Norman Douglas has a blueprint for education:
“If I had a son, I was saying, I would take him from school at the age of fourteen, not a moment later, and put him for two years in a commercial house. Wake him up; make an English citizen of him. Teach him how to deal with men as men, to write a straightforward business letter, manage his own money, and gain some respect for those industrial move- ments which control the world. Next, two years in some wilder part of the world, where his own countrymen and equals by birth are settled under primitive conditions and have formed their rough codes of society. The intercourse with such people would be a capital invested for life. The next two years should be spent in the great towns of Europe, in order to remove awkwardness of manner, prejudices of race and feeling, and to get the outward forms of a European citizen. All this would sharpen his wits, give him more interests in life, more keys to knowledge. It would widen his horizon. Then, and not a minute sooner, to the university, where he would go not as a child but as a man capable of enjoying its real advantages, attend lectures with profit, acquire manners instead of mannerisms and a university tone instead of a university taint.” (P. 170-171)
Such an idea has appeal and merits. I was too immature going to college out of high school. Never grew out of it. Few live to be a hundred, but perhaps around age 12 or 14 we should outline a hundred-year plan, then modify it as we go along. It might beat aimlessness.
Alan Bennett bears looking into. His satirical revue Beyond The Fringe included Peter Cook and Dudley Moore. I think a filmed version is on YouTube.
Gotta’ love Audre Lorde’s account of early education and her teacher Sister Mary of Perpetual Help:
“My first-grade teacher was named Sister Mary of Perpetual Help, and she was a disciplinarian of the first order, right after my mother’s own heart. A week after I started school, she sent a note home to my mother asking her not to dress me in so many layers of clothing, because then I couldn’t feel the strap on my behind when I was punished.
Sister Mary of Perpetual Help ran the first grade with an iron hand in the shape of a cross. She couldn’t have been more than eighteen. She was big, and blond, I think, since we never got to see the nuns’ hair in those days. But her eyebrows were blond, and she was supposed to be totally dedicated, like all the other Sisters of the Blessed Sacrament, to caring for the colored and Indian children of America. Caring for was not always caring about. And it always felt like Sister MPH hated either teaching or little children.” (P. 176)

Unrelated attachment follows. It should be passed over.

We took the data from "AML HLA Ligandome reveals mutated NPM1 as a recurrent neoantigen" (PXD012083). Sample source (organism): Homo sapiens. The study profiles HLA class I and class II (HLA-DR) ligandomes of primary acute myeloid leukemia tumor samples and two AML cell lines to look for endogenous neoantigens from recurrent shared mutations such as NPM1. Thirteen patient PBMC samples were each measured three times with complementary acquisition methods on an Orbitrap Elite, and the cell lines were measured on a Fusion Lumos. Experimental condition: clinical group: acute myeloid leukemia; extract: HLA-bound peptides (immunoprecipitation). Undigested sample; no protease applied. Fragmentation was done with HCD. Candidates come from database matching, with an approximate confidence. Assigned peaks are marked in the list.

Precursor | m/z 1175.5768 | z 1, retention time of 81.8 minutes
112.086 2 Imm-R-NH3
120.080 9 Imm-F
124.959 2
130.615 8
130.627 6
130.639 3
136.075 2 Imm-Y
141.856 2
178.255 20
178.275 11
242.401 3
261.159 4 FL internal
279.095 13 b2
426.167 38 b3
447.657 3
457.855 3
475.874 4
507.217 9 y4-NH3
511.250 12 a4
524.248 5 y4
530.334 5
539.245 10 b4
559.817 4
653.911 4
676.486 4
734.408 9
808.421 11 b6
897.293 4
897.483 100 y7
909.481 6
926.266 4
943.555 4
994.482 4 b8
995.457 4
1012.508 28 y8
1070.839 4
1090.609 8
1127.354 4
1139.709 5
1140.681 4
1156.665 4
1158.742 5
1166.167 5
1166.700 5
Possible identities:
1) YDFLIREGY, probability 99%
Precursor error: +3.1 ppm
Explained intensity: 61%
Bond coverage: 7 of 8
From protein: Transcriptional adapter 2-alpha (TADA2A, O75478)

I have found this section hugely more riveting than the first two. Loved it. As always, my curiosity has been sufficiently piqued that I’ve spent a lot of time in Wikipedia, looking to find ‘who were/ARE these people, events, et al!’ If Lapham’s ever publishes its usual free links to random extracts, I will attempt an addendum.
Such is HOMEWORK, the third section.
The standard notes:
1. Since L.Q.’s inception with the Winter 2008 issue its size is always 7″ x 10″ x 1/2-17/32″. It is white-covered, printed on high quality paper throughout, with richly printed reproductions of fine art from time immemorial, and 221 pages up to a page or two of addenda at the back.
2. Each issue contains extracts about the title topic from great authors and thinkers spanning all recorded history. It begins with an eloquent, to a fault, preamble/introduction by editor Lewis Lapham. The main body is called Voices In Time and contains 3 or 4 subcategories of the topic with about 25 extracts per section. Noteworthy sidebars, side quotes, and depictions of appropriate art from the ages are liberally distributed throughout. Several extended contemporary essays bring up the rear. There are several other small sections every issue (Among the Contributors, Conversations, Miscellany, ‘The Graphic’).
3. Per the L.Q. website:
“Lapham’s Quarterly embodies the belief that history is the root of all education, scientific and literary as well as political and economic. Each issue addresses a topic of current interest and concern—war, religion, money, medicine, nature, crime—by bringing up to the microphone of the present the advice and counsel of the past.”
4. I encourage all to subscribe to this fine publication. It is a rich supplement to anyone’s reading.